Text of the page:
novel (novelty, novelist) v: new, originaln: a usually long prose narrative
obey (obedience) v: to comply with or submit to
observe (observable, observation) v: to watch carefully; to adhere to (e.g., a custom)
offense (offensive) n: an attack; a breach of law, duty, or manners
oppose (opponent, opposition) v: to set oneself against; to confront with objections
perplex (perplexing, perplexity) v: to confuse; to torment
persistent (persistence) adj: enduring; persisting in an action
persuade (persuasive) v: to successfully talk someone into an action or belief
plot n: a small piece of ground; a plan; a conspiracyv: to plan, especially a conspiracy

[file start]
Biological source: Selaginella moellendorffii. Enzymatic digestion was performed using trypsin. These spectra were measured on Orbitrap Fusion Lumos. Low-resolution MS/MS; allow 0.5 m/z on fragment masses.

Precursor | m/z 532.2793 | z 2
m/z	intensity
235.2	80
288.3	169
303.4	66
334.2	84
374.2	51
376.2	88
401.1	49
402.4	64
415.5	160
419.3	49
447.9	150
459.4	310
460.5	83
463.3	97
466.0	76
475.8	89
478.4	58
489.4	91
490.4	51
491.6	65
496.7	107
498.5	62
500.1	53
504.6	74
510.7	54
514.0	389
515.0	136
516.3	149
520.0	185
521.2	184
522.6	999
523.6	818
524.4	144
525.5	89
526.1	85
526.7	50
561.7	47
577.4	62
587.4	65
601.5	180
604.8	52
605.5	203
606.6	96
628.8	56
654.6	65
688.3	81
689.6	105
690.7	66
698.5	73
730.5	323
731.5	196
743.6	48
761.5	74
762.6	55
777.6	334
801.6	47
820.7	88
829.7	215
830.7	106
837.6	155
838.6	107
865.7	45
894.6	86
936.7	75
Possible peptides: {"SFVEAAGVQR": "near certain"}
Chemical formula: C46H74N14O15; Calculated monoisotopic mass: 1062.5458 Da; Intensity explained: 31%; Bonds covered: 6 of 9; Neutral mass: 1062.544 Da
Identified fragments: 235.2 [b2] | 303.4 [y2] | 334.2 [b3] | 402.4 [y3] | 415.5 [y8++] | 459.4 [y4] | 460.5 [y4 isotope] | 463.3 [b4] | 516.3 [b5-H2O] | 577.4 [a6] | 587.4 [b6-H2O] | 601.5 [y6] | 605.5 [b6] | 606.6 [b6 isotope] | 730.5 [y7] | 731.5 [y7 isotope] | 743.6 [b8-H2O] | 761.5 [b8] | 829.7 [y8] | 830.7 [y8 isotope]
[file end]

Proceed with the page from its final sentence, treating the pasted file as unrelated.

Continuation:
preserve v: to keep from harm
progress (progressive) n: advancement; developmentv: to proceed; to move by stages; to move forward
prohibitive (prohibit) adj: having the quality of preventing something from happening
prosaic (prose) adj: commonplace, dull
protagonist n: the chief person in a work of fiction; the leading person in a contest
restrain (restraint, restrained) v: to prevent from doing something; to limit
revise (revision) v: to look over repeatedly, as in a plan or piece of writing
satisfactory (satisfy) adj: sufficient, adequate
scrutinize v: to inspect closely; to examine methodically
stimulate (stimulant, stimulation, stimulus) v: to rouse to action; to animate
supplant v: to cause the downfall of; to remove from a position
suppress v: to cause an activity to cease; to cause a person to become powerless
surreptitious adj: obtained by suppression of the truth; acting stealthily or secretly
universal adj: applicable in all cases; including or affecting all members of a particular group; pertaining to the universe
varied adj: of different sorts or kinds
venerate (venerable, venerability) v: to regard with deep respect; to pay honor to something